Colombia’s land restitution process failing those forced off their land
Threats and killings coupled with the weak implementation of flawed legislation are scuppering the Colombian government’s promise to return millions of hectares of land illegally snatched from peasant farmers, Indigenous People and Afro-descendant communities, said Amnesty International today.
In a new report A land title is not enough: Ensuring sustainable land restitution in Colombia, Amnesty International explores how the Victims and Land Restitution Law (Law 1448), implemented in 2012, is failing the vast majority of people whose lands were stolen. Many have been unable to return home due to ongoing threats of violence and the slowness of the restitution process.
“Colombia has one of the highest levels of forced displacement in the world and it is patently clear that the authorities are not doing enough to ensure that stolen lands are effectively returned to their rightful occupants,” said Marcelo Pollack, Colombia Researcher, Amnesty International.
“Handing over a land title and sending people on their way is not enough. The Colombian authorities must speed up the bureaucratic processes and ensure physical and financial security for those returning. All those suspected of criminal responsibility for forced displacement must be brought to trial.”
Almost six million people (13% of the population) have been forcibly displaced, mostly by paramilitaries and the security forces, over the course of Colombia’s bloody armed conflict. An estimated eight million hectares have been illegally acquired, an area larger than Costa Rica, often to the benefit of powerful economic interests.
While Amnesty International welcomed the introduction of the law, failures to effectively implement it and to address weaknesses in the legislation, have meant that the government is failing to respect victims’ right to an effective remedy.
Even when land titles are granted under Law 1448, threats of violence and a lack of basic infrastructure and financial support are stopping people from returning home.
Those that try to return home, as well as those representing them and state officials involved in the restitution process, face serious threats, violence and even death, mostly at the hands of paramilitary groups. By the end of August 2014, the Office of the Attorney General was investigating at least 35 killings of individuals who were involved in the land restitution process. The actual number of those killed, however, is likely to be much higher.
“How can anyone be expected to go home knowing that the same people that forcibly displaced them in the first place, and threatened and killed their friends and family, could be waiting for them? If the government does not address the serious and widespread violence perpetrated against those who try to return home and those accompanying them, then all its policies and laws will be nothing more than empty gestures,” said Marcelo Pollack.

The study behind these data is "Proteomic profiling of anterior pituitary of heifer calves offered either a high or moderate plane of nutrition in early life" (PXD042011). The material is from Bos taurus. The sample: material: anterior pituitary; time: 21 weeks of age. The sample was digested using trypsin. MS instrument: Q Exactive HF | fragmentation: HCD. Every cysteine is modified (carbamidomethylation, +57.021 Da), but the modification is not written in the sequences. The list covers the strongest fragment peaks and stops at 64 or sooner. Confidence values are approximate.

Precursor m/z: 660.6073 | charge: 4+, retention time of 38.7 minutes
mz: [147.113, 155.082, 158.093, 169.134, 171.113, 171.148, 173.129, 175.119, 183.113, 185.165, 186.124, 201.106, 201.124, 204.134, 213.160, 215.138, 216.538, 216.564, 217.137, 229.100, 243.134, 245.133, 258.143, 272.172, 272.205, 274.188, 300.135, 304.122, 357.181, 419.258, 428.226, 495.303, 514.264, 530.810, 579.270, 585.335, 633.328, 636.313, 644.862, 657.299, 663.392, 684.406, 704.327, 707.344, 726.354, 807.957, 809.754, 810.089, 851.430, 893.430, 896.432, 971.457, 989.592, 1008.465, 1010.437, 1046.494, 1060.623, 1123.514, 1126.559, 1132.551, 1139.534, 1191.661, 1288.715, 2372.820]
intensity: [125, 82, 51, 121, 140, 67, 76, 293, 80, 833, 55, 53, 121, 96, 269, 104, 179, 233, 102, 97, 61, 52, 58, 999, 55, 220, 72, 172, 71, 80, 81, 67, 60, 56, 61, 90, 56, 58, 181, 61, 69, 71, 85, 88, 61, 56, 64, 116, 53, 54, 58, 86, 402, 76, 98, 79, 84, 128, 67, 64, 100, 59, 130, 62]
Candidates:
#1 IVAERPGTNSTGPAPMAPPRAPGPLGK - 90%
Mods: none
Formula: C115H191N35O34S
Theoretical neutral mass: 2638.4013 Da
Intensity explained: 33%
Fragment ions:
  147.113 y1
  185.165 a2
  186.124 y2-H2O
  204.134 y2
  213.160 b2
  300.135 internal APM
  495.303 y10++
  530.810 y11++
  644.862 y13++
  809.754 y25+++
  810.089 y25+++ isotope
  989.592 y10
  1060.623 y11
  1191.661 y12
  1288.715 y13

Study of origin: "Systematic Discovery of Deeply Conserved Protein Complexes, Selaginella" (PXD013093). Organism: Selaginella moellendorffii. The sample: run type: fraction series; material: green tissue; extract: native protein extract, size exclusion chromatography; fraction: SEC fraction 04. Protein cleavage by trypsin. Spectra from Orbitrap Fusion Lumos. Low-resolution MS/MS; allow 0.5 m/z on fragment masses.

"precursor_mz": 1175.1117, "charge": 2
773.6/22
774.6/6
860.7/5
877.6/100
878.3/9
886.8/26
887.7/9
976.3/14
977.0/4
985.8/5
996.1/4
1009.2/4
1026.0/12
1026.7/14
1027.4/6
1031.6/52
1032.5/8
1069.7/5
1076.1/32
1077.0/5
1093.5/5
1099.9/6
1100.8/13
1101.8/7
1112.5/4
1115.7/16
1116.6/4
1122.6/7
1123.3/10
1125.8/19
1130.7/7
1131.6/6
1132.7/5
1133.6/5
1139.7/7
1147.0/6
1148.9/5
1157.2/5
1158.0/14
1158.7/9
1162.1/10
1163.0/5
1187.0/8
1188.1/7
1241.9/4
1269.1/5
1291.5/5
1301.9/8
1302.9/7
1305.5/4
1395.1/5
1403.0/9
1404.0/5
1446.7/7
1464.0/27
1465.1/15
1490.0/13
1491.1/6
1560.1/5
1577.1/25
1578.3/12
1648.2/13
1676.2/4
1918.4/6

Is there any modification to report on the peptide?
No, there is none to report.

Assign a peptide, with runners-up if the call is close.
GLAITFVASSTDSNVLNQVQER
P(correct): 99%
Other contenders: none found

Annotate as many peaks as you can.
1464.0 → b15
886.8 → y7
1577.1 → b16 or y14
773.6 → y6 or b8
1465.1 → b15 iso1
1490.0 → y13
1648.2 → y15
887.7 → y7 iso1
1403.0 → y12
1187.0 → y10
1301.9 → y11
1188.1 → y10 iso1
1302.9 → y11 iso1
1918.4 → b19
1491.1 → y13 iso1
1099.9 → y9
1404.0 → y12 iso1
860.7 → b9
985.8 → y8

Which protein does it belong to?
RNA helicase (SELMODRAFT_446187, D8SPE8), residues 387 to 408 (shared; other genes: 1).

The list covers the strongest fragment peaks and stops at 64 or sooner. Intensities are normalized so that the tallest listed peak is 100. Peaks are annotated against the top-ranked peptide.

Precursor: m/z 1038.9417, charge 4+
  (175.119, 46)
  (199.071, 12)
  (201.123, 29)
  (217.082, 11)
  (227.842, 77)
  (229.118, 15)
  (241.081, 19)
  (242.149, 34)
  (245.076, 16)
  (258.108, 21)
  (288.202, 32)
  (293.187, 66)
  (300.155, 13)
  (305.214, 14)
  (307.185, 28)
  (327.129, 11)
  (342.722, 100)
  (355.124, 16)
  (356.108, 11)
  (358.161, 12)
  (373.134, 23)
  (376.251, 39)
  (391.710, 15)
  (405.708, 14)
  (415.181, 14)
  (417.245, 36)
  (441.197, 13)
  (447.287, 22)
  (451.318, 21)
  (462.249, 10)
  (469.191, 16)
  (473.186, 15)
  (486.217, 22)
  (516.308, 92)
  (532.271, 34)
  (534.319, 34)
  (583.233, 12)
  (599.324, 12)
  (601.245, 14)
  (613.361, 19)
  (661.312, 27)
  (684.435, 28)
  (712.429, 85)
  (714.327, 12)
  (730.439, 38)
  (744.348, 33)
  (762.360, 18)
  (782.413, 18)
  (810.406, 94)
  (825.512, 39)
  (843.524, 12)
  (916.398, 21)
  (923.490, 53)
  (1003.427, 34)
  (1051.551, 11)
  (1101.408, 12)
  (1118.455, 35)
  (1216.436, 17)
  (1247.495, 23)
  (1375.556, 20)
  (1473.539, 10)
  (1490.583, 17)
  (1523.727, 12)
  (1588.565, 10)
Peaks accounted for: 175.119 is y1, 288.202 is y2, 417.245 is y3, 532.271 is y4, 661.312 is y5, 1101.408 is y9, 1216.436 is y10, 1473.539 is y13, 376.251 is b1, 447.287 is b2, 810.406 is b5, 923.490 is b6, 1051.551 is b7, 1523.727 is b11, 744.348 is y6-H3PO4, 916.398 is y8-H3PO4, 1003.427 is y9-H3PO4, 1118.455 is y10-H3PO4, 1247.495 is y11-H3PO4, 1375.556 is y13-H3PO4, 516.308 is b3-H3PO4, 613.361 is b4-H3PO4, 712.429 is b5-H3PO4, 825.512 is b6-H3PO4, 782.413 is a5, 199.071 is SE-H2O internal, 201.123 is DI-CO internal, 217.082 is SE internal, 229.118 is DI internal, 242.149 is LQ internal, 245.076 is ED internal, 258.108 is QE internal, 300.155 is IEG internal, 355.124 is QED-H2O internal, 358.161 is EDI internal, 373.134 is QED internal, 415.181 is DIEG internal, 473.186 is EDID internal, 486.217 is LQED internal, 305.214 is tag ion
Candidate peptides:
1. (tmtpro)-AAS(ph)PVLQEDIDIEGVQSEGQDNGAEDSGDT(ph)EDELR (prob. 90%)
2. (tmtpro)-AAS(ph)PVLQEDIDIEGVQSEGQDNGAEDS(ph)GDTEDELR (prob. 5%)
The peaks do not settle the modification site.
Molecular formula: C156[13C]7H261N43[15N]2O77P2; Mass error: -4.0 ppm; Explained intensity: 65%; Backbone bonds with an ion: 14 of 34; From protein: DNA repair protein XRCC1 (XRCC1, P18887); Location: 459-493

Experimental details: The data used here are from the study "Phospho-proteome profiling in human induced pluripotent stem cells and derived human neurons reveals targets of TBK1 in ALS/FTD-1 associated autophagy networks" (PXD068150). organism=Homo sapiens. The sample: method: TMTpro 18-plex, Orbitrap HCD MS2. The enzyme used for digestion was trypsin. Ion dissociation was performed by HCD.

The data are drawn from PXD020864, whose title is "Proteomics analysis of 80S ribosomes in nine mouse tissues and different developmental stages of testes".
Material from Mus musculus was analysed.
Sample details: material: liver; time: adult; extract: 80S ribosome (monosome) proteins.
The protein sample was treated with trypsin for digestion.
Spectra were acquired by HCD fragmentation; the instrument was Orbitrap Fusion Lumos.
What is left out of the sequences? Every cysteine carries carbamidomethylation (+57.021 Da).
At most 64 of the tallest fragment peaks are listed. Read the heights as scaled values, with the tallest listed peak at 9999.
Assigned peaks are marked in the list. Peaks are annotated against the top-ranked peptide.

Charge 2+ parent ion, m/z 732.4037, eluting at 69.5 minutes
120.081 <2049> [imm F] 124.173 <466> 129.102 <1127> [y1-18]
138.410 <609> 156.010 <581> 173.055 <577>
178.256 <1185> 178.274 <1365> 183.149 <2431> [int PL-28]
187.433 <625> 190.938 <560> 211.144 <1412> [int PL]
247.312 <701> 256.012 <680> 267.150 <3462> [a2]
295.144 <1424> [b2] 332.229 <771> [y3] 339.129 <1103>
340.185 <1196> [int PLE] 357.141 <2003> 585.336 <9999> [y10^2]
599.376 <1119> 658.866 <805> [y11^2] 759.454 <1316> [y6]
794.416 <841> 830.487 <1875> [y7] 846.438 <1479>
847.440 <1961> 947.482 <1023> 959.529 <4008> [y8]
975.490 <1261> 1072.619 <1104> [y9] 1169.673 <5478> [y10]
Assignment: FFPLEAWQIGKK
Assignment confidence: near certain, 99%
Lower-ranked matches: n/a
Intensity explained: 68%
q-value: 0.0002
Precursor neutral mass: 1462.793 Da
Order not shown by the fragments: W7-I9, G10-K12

The armed conflict has repeatedly been used as a means by powerful national and international corporate giants to advance, consolidate and protect their economic interests, including through the illegal acquisition of large swathes of land. However, to date the land restitution process has focused largely on relatively easy, small-scale land restitution.
“The land restitution process has so far failed to ensure that powerful national or international economic interests do not benefit from investments on lands secured through human rights abuses and profit from the spoils of war,” said Marcelo Pollack.
For those trying to reclaim land through Law 1448, progress has been depressingly slow. Only a tiny fraction of the eight million hectares that are thought to have been illegally acquired during the course of the conflict have been returned so far.
Law 1448 has also created a hierarchy of victims in which eligibility for reparation depends on the date when the abuses were carried out. No-one whose land was snatched before 1991 is eligible for land restitution.
“Peoples’ homes and livelihoods became direct targets in the conflict between state and guerrilla forces, a conflict that was used as a cover to advance, consolidate and protect economic interests. President Santos has taken some steps in the right direction with Law 1448, but now is the time for him to step up and ensure all those forced off their land can go home and get on with their lives in safety and peace,” said Marcelo Pollack.
Colombia’s internal armed conflict has been marked by widespread, systematic violations and abuses of human rights and violations of international humanitarian law, including unlawful killings, enforced disappearance, torture, forced displacement, abductions and sexual violence. These have been committed by the security forces and paramilitaries either acting alone or in collusion with each other, as well as by guerrilla groups.
Amnesty International’s report is published at a critical time– when the government and the country’s main guerrilla group, the Revolutionary Armed Forces of Colombia (Fuerzas Armadas Revolucionarias de Colombia, FARC) are engaged in talks designed to put a definitive end to the country’s 50-year-old armed conflict. The issue of land is one of the central components of the negotiations.